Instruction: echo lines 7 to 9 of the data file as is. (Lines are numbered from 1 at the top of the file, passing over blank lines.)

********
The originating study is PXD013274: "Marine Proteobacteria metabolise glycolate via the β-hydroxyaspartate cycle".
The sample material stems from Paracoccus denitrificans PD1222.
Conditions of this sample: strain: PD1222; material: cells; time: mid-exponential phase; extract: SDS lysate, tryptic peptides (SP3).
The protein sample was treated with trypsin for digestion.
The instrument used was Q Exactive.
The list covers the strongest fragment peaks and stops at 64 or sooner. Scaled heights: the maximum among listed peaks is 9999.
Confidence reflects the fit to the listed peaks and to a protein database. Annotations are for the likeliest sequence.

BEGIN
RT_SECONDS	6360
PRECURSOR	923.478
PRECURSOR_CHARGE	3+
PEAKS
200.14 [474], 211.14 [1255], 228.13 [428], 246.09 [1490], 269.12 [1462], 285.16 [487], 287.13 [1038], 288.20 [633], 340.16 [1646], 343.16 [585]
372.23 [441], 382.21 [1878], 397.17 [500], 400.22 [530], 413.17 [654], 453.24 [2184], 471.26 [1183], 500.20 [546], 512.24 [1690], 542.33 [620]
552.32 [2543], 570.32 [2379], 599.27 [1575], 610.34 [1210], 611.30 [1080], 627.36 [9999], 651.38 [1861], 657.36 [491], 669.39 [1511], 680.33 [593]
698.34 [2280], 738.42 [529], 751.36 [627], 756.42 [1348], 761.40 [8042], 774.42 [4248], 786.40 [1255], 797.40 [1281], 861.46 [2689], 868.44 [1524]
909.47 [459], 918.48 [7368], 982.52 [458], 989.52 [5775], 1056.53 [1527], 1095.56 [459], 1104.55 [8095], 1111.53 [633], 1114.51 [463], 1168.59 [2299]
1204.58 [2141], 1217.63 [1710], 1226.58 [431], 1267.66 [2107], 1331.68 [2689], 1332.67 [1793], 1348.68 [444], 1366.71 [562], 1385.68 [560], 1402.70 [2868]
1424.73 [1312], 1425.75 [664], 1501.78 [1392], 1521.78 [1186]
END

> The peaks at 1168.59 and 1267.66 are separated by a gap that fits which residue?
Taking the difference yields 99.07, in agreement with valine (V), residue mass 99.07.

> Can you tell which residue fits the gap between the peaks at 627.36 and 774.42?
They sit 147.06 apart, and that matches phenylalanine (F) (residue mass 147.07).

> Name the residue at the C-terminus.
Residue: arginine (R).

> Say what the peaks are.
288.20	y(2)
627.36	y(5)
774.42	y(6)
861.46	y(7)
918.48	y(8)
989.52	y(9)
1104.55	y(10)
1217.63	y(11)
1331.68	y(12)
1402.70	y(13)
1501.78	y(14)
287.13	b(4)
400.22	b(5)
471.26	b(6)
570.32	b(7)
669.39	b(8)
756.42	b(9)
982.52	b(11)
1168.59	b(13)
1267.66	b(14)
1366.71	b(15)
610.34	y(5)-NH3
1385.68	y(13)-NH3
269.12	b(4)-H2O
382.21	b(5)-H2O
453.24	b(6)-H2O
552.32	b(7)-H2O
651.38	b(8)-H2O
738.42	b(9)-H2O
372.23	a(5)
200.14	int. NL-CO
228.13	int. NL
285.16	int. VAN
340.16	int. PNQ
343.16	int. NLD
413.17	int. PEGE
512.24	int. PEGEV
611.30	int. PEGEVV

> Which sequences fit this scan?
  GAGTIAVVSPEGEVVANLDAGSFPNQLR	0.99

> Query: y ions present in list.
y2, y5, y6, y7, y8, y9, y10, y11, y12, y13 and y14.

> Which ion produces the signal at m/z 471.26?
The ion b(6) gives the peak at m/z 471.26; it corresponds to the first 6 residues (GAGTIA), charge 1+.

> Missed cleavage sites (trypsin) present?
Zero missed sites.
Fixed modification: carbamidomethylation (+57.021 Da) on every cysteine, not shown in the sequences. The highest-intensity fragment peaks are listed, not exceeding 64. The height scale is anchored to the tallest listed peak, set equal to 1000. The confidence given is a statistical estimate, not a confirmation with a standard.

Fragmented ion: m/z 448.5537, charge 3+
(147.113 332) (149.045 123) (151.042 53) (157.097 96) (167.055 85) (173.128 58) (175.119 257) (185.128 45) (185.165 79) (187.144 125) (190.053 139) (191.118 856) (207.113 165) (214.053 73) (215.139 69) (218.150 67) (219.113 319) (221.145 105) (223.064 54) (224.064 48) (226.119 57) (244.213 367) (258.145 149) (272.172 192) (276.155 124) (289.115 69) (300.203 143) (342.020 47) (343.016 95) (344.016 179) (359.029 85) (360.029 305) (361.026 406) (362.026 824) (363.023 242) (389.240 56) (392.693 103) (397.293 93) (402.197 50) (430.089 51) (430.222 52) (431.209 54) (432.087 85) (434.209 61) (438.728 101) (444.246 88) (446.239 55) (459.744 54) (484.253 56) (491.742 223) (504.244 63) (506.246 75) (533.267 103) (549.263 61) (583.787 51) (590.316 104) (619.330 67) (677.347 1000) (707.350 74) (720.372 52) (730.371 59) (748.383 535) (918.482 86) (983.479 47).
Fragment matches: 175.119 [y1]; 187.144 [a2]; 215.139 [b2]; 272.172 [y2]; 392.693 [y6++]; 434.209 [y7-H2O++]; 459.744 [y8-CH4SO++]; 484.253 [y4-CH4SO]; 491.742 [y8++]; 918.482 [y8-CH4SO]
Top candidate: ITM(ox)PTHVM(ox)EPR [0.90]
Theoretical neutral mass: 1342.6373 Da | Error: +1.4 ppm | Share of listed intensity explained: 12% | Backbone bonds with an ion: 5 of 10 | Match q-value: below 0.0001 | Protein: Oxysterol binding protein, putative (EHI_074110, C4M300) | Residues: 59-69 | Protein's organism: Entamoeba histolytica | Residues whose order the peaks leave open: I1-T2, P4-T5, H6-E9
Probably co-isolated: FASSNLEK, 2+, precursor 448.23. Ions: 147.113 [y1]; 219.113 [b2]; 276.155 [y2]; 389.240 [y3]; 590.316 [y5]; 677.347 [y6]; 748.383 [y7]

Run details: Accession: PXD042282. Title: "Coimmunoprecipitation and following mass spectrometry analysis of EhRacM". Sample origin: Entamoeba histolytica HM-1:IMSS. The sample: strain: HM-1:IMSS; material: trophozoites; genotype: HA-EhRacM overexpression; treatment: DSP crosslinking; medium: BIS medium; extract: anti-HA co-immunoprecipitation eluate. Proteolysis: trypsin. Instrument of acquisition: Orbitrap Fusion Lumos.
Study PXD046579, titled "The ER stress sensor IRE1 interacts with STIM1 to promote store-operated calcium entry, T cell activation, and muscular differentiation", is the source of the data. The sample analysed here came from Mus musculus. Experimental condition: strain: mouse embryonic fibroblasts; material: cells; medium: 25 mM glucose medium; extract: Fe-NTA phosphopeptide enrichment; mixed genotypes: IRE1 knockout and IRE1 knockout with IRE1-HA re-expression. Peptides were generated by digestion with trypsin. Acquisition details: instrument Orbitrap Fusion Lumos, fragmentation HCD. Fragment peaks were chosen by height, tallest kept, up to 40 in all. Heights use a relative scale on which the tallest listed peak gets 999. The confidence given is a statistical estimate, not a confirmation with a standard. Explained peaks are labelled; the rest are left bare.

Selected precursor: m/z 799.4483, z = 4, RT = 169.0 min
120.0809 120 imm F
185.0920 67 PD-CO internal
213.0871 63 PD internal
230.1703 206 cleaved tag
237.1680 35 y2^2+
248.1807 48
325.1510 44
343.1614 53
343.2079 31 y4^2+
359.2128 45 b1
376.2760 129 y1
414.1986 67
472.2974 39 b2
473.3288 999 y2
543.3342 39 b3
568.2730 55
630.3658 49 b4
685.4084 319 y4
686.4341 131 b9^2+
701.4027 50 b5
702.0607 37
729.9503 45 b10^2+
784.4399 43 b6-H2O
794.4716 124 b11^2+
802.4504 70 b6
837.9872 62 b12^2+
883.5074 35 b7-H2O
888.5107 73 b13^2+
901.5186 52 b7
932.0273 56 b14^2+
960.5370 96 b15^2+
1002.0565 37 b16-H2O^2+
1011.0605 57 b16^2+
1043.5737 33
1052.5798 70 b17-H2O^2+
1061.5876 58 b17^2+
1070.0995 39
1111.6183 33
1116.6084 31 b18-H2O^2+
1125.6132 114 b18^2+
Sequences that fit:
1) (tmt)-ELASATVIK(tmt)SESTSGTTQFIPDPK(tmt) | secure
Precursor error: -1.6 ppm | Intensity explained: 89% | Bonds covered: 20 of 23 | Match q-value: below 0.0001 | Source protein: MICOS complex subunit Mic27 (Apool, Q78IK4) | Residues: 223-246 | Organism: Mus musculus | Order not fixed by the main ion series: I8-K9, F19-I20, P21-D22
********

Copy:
Confidence reflects the fit to the listed peaks and to a protein database. Annotations are for the likeliest sequence.

BEGIN
RT_SECONDS	6360